With the recent findings in the world of social media that a Facebook page's updates only reaches 15% of its audience, or that Instagram is now allowed to sell anyone's data to large companies, I begin to wonder why any one blogger needs all of these social networking sites we seem to use. More specifically, why I need all these sites vying for attention on my blog's webpage.
Having started my blog in June, I waited about a month to post some original content before deciding to start "publicizing". And then I went haywire. Any site I found out about that would help me promote my blog, I checked out and used. By the beginning of November, I had accumulated over 10 accounts: Pose, Style Tag, Remu, Lookbook, Twitter, Pinterest, LookSoup, FashioLista, Facebook, Polyvore, Tumblr, and maybe a few obscure ones I've forgotten about along the way. Not only that, but I took on more than I was able to carry in the way of internships and freelancing: I tried to be a Style Guru for CollegeFashionista, only to realize one week in that I could not find time in my schedule to scrape out the stylish few from the throng of college sweats and sneakers on campus, in addition to being a writer for Fashion Parkway.
I was excited at first, no doubt. It was fun to see the number of followers on all these sites and platforms growing. But then, one day in November, I noticed that my followers on Facebook, Twitter, and the blog had hit a plateau. It wasn't a particularly heart-wrenching or emotional realization, but it got the gears in my head turning. The week after this observation, a friend of mine, perusing my blog, commented that it was "too pink", and to her, wasn't really me. THAT got to me.
My blog design didn't reflect my content, which SHOULD reflect who I am. So I decided to clean house. I looked at all my favorite blogs, and picked out what each of them had in common. The answer? Simplicity. Primarily inspired by Love Aesthetics and Moi Minnie (though there are many other blogs I love that share this cleanness), I began the blog transformation.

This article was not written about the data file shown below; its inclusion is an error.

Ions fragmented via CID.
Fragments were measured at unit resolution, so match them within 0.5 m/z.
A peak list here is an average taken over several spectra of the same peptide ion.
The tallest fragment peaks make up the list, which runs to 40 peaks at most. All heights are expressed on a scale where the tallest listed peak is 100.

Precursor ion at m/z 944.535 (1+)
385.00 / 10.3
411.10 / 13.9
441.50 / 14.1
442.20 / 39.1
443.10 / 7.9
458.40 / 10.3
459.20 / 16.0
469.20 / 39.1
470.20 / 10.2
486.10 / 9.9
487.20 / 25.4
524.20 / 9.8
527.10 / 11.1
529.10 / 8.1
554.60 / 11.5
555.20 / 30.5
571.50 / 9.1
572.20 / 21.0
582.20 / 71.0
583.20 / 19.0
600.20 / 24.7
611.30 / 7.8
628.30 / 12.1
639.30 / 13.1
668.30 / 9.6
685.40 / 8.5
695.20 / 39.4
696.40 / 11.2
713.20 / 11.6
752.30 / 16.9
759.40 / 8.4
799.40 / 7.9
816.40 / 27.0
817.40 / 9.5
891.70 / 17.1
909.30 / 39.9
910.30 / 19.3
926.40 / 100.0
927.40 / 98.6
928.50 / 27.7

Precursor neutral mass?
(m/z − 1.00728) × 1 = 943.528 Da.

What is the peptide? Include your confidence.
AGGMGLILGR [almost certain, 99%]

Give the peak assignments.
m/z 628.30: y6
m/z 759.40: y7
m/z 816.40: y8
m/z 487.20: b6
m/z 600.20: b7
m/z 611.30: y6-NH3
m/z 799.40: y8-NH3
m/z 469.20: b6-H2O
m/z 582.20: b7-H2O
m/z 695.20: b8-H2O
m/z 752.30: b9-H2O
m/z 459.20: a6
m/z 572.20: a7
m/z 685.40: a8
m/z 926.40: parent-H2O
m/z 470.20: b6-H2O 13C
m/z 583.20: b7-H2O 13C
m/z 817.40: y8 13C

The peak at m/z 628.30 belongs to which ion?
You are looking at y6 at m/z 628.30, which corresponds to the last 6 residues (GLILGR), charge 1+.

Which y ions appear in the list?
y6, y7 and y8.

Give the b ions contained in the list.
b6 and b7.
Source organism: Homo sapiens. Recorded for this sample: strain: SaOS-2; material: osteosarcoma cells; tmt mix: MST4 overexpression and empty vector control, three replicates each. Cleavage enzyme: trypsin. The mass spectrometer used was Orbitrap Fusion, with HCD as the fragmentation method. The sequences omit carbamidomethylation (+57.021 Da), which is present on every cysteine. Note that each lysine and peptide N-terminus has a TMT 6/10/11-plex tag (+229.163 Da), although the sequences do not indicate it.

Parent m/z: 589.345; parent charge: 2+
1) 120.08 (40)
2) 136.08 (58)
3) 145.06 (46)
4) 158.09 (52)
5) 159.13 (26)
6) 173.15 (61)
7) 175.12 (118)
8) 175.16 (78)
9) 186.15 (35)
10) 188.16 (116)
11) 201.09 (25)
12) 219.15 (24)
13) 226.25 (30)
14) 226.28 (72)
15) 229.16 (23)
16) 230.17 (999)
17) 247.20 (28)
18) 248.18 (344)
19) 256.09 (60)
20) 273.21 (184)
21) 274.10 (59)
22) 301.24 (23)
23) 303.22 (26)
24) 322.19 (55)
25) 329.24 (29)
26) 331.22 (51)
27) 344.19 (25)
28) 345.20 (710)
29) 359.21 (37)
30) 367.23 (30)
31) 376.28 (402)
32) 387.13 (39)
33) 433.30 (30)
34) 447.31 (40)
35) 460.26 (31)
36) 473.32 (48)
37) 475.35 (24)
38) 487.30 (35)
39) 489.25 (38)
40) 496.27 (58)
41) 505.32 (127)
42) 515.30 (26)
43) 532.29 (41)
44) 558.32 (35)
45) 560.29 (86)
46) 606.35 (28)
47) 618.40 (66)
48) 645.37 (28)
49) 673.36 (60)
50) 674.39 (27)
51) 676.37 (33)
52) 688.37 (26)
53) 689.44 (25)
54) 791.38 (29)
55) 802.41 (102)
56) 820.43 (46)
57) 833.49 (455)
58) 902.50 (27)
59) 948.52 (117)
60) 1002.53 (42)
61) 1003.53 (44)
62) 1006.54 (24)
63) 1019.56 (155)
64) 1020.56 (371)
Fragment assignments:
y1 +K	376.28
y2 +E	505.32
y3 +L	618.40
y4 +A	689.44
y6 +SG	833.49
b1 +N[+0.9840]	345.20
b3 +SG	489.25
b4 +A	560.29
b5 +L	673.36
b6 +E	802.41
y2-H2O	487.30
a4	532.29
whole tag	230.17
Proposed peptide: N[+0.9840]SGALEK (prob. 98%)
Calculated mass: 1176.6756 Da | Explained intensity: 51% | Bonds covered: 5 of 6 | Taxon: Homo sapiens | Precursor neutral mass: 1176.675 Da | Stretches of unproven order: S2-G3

1. I made everything white. I got rid of all the widgets, even the blog header, and left nothing on the site but cold, hard, content.
2. I decided what I wanted my readers to see, other than my blog header: archives, search bar, and where to follow me. I also decided against placing title headers on each widget. My readers aren't morons. They can see what's up.
3. Got rid of social networking sites I wasn't using, then compiled my primary ones into a new "follow me" widget.
4. Played with color scheme to see what would make the reader relaxed and refreshed, and not overwhelmed while reading my blog. I settled on stark white with black piping, some gray to soften it up, a touch of gold. Classic.
5. Redesigned blog header.
6. Added "read more" (jumplink) because: a) if my reader cared enough to read more, they would. It's less overwhelming that way, and b) it improved my Google analytics data. I can see what pages are getting the most views, and I don't have to worry about the fact that some readers might have read the entire post on the homepage, and therefore never had to click on the page to view it.
7. Decided what my main labels were going to be, got rid of all the unnecessary tags I'd put in each post, and placed the main categories in a linklist. I also added a blogroll, because I thought it was about time.
6. Edited each aspect of the page as necessary using CSS or HTML.
It's still a work in progress, but I am grateful that I was able to catch myself.
P.S. Part II will focus on the blog's redesign as it reflects my personal ethics and values.